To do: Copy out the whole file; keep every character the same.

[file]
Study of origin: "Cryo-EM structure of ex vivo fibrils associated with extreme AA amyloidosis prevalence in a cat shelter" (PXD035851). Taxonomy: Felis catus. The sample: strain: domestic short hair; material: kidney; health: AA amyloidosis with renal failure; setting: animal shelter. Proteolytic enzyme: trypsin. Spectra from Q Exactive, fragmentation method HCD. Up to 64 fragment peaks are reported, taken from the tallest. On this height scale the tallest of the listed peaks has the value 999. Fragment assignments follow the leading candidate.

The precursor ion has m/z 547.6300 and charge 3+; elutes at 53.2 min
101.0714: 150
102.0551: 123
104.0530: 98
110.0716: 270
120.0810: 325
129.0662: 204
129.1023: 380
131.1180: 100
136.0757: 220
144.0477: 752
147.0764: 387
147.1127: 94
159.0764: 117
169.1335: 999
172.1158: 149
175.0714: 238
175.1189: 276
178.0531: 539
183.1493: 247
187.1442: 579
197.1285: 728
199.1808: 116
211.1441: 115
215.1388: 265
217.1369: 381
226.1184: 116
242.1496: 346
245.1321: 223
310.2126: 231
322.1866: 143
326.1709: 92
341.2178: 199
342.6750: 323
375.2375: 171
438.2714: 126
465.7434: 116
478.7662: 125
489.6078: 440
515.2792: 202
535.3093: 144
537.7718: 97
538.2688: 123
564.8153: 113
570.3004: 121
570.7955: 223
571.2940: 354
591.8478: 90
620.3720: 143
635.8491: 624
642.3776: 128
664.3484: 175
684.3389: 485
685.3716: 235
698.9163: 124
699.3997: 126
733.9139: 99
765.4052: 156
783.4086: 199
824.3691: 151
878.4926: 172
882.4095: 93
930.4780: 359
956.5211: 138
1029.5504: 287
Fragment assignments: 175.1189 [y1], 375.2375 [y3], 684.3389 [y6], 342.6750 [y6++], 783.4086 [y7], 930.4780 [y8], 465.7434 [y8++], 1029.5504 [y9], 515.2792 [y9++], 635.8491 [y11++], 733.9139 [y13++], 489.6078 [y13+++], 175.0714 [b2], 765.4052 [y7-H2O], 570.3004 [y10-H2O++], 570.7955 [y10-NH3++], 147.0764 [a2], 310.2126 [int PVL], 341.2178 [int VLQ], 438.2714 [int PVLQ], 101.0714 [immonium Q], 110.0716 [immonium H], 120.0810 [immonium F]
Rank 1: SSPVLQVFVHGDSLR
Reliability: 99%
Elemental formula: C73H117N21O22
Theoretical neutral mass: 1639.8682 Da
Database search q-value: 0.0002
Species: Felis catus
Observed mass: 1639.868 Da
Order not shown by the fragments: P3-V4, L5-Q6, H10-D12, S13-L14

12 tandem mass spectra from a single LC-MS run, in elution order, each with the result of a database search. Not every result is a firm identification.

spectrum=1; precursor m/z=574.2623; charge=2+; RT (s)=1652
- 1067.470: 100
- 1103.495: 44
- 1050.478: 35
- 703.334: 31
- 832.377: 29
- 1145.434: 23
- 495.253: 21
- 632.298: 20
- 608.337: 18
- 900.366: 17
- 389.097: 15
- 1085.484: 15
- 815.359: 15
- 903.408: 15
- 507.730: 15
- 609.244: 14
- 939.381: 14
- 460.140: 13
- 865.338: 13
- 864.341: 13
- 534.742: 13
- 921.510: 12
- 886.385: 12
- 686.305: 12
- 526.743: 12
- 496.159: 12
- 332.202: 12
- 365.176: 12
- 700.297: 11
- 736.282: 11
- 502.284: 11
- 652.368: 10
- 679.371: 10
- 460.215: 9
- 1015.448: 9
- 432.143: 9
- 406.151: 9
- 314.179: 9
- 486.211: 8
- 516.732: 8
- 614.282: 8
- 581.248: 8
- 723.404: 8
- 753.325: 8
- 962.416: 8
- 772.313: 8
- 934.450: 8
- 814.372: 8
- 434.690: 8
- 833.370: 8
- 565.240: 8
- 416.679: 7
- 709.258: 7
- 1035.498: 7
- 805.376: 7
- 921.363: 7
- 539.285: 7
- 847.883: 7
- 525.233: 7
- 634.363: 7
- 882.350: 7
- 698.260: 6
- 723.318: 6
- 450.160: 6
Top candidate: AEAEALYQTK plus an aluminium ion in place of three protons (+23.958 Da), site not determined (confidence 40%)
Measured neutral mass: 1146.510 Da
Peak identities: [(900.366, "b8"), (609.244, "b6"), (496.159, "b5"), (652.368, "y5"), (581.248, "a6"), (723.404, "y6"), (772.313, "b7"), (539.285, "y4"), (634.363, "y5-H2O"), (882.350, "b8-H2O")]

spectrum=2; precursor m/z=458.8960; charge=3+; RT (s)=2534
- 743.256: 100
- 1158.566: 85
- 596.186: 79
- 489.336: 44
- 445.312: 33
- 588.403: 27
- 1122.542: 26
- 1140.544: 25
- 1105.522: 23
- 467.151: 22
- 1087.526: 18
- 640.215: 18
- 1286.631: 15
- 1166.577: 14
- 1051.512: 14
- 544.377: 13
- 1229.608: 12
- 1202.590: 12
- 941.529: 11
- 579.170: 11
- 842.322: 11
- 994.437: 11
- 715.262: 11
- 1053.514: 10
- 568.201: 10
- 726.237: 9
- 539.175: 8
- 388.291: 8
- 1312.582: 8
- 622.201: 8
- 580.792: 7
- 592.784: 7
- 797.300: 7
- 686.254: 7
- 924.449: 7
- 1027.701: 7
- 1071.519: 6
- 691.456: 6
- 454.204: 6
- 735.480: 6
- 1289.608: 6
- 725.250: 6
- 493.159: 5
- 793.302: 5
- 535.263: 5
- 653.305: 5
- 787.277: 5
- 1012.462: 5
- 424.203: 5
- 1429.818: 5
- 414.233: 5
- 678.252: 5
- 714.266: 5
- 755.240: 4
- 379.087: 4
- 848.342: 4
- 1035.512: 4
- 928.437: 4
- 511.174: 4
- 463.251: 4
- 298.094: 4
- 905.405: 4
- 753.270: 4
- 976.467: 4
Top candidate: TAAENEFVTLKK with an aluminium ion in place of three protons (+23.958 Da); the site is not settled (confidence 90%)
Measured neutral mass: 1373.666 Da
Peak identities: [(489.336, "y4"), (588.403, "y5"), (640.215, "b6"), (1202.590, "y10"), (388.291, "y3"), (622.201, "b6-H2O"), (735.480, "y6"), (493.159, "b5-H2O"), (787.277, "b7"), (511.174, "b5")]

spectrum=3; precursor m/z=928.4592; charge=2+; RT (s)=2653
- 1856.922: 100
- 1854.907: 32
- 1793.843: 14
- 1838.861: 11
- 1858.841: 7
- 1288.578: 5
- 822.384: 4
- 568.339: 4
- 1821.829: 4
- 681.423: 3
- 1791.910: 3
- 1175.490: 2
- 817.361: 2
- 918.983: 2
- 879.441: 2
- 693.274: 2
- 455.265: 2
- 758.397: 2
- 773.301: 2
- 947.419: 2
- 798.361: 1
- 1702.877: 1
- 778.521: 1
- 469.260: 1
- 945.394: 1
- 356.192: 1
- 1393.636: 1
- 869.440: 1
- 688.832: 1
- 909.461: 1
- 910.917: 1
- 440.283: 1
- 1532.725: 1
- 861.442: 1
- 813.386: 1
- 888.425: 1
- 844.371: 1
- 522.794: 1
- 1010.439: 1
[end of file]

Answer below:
Study of origin: "Cryo-EM structure of ex vivo fibrils associated with extreme AA amyloidosis prevalence in a cat shelter" (PXD035851). Taxonomy: Felis catus. The sample: strain: domestic short hair; material: kidney; health: AA amyloidosis with renal failure; setting: animal shelter. Proteolytic enzyme: trypsin. Spectra from Q Exactive, fragmentation method HCD. Up to 64 fragment peaks are reported, taken from the tallest. On this height scale the tallest of the listed peaks has the value 999. Fragment assignments follow the leading candidate.

The precursor ion has m/z 547.6300 and charge 3+; elutes at 53.2 min
101.0714: 150
102.0551: 123
104.0530: 98
110.0716: 270
120.0810: 325
129.0662: 204
129.1023: 380
131.1180: 100
136.0757: 220
144.0477: 752
147.0764: 387
147.1127: 94
159.0764: 117
169.1335: 999
172.1158: 149
175.0714: 238
175.1189: 276
178.0531: 539
183.1493: 247
187.1442: 579
197.1285: 728
199.1808: 116
211.1441: 115
215.1388: 265
217.1369: 381
226.1184: 116
242.1496: 346
245.1321: 223
310.2126: 231
322.1866: 143
326.1709: 92
341.2178: 199
342.6750: 323
375.2375: 171
438.2714: 126
465.7434: 116
478.7662: 125
489.6078: 440
515.2792: 202
535.3093: 144
537.7718: 97
538.2688: 123
564.8153: 113
570.3004: 121
570.7955: 223
571.2940: 354
591.8478: 90
620.3720: 143
635.8491: 624
642.3776: 128
664.3484: 175
684.3389: 485
685.3716: 235
698.9163: 124
699.3997: 126
733.9139: 99
765.4052: 156
783.4086: 199
824.3691: 151
878.4926: 172
882.4095: 93
930.4780: 359
956.5211: 138
1029.5504: 287
Fragment assignments: 175.1189 [y1], 375.2375 [y3], 684.3389 [y6], 342.6750 [y6++], 783.4086 [y7], 930.4780 [y8], 465.7434 [y8++], 1029.5504 [y9], 515.2792 [y9++], 635.8491 [y11++], 733.9139 [y13++], 489.6078 [y13+++], 175.0714 [b2], 765.4052 [y7-H2O], 570.3004 [y10-H2O++], 570.7955 [y10-NH3++], 147.0764 [a2], 310.2126 [int PVL], 341.2178 [int VLQ], 438.2714 [int PVLQ], 101.0714 [immonium Q], 110.0716 [immonium H], 120.0810 [immonium F]
Rank 1: SSPVLQVFVHGDSLR
Reliability: 99%
Elemental formula: C73H117N21O22
Theoretical neutral mass: 1639.8682 Da
Database search q-value: 0.0002
Species: Felis catus
Observed mass: 1639.868 Da
Order not shown by the fragments: P3-V4, L5-Q6, H10-D12, S13-L14

12 tandem mass spectra from a single LC-MS run, in elution order, each with the result of a database search. Not every result is a firm identification.

spectrum=1; precursor m/z=574.2623; charge=2+; RT (s)=1652
- 1067.470: 100
- 1103.495: 44
- 1050.478: 35
- 703.334: 31
- 832.377: 29
- 1145.434: 23
- 495.253: 21
- 632.298: 20
- 608.337: 18
- 900.366: 17
- 389.097: 15
- 1085.484: 15
- 815.359: 15
- 903.408: 15
- 507.730: 15
- 609.244: 14
- 939.381: 14
- 460.140: 13
- 865.338: 13
- 864.341: 13
- 534.742: 13
- 921.510: 12
- 886.385: 12
- 686.305: 12
- 526.743: 12
- 496.159: 12
- 332.202: 12
- 365.176: 12
- 700.297: 11
- 736.282: 11
- 502.284: 11
- 652.368: 10
- 679.371: 10
- 460.215: 9
- 1015.448: 9
- 432.143: 9
- 406.151: 9
- 314.179: 9
- 486.211: 8
- 516.732: 8
- 614.282: 8
- 581.248: 8
- 723.404: 8
- 753.325: 8
- 962.416: 8
- 772.313: 8
- 934.450: 8
- 814.372: 8
- 434.690: 8
- 833.370: 8
- 565.240: 8
- 416.679: 7
- 709.258: 7
- 1035.498: 7
- 805.376: 7
- 921.363: 7
- 539.285: 7
- 847.883: 7
- 525.233: 7
- 634.363: 7
- 882.350: 7
- 698.260: 6
- 723.318: 6
- 450.160: 6
Top candidate: AEAEALYQTK plus an aluminium ion in place of three protons (+23.958 Da), site not determined (confidence 40%)
Measured neutral mass: 1146.510 Da
Peak identities: [(900.366, "b8"), (609.244, "b6"), (496.159, "b5"), (652.368, "y5"), (581.248, "a6"), (723.404, "y6"), (772.313, "b7"), (539.285, "y4"), (634.363, "y5-H2O"), (882.350, "b8-H2O")]

spectrum=2; precursor m/z=458.8960; charge=3+; RT (s)=2534
- 743.256: 100
- 1158.566: 85
- 596.186: 79
- 489.336: 44
- 445.312: 33
- 588.403: 27
- 1122.542: 26
- 1140.544: 25
- 1105.522: 23
- 467.151: 22
- 1087.526: 18
- 640.215: 18
- 1286.631: 15
- 1166.577: 14
- 1051.512: 14
- 544.377: 13
- 1229.608: 12
- 1202.590: 12
- 941.529: 11
- 579.170: 11
- 842.322: 11
- 994.437: 11
- 715.262: 11
- 1053.514: 10
- 568.201: 10
- 726.237: 9
- 539.175: 8
- 388.291: 8
- 1312.582: 8
- 622.201: 8
- 580.792: 7
- 592.784: 7
- 797.300: 7
- 686.254: 7
- 924.449: 7
- 1027.701: 7
- 1071.519: 6
- 691.456: 6
- 454.204: 6
- 735.480: 6
- 1289.608: 6
- 725.250: 6
- 493.159: 5
- 793.302: 5
- 535.263: 5
- 653.305: 5
- 787.277: 5
- 1012.462: 5
- 424.203: 5
- 1429.818: 5
- 414.233: 5
- 678.252: 5
- 714.266: 5
- 755.240: 4
- 379.087: 4
- 848.342: 4
- 1035.512: 4
- 928.437: 4
- 511.174: 4
- 463.251: 4
- 298.094: 4
- 905.405: 4
- 753.270: 4
- 976.467: 4
Top candidate: TAAENEFVTLKK with an aluminium ion in place of three protons (+23.958 Da); the site is not settled (confidence 90%)
Measured neutral mass: 1373.666 Da
Peak identities: [(489.336, "y4"), (588.403, "y5"), (640.215, "b6"), (1202.590, "y10"), (388.291, "y3"), (622.201, "b6-H2O"), (735.480, "y6"), (493.159, "b5-H2O"), (787.277, "b7"), (511.174, "b5")]

spectrum=3; precursor m/z=928.4592; charge=2+; RT (s)=2653
- 1856.922: 100
- 1854.907: 32
- 1793.843: 14
- 1838.861: 11
- 1858.841: 7
- 1288.578: 5
- 822.384: 4
- 568.339: 4
- 1821.829: 4
- 681.423: 3
- 1791.910: 3
- 1175.490: 2
- 817.361: 2
- 918.983: 2
- 879.441: 2
- 693.274: 2
- 455.265: 2
- 758.397: 2
- 773.301: 2
- 947.419: 2
- 798.361: 1
- 1702.877: 1
- 778.521: 1
- 469.260: 1
- 945.394: 1
- 356.192: 1
- 1393.636: 1
- 869.440: 1
- 688.832: 1
- 909.461: 1
- 910.917: 1
- 440.283: 1
- 1532.725: 1
- 861.442: 1
- 813.386: 1
- 888.425: 1
- 844.371: 1
- 522.794: 1
- 1010.439: 1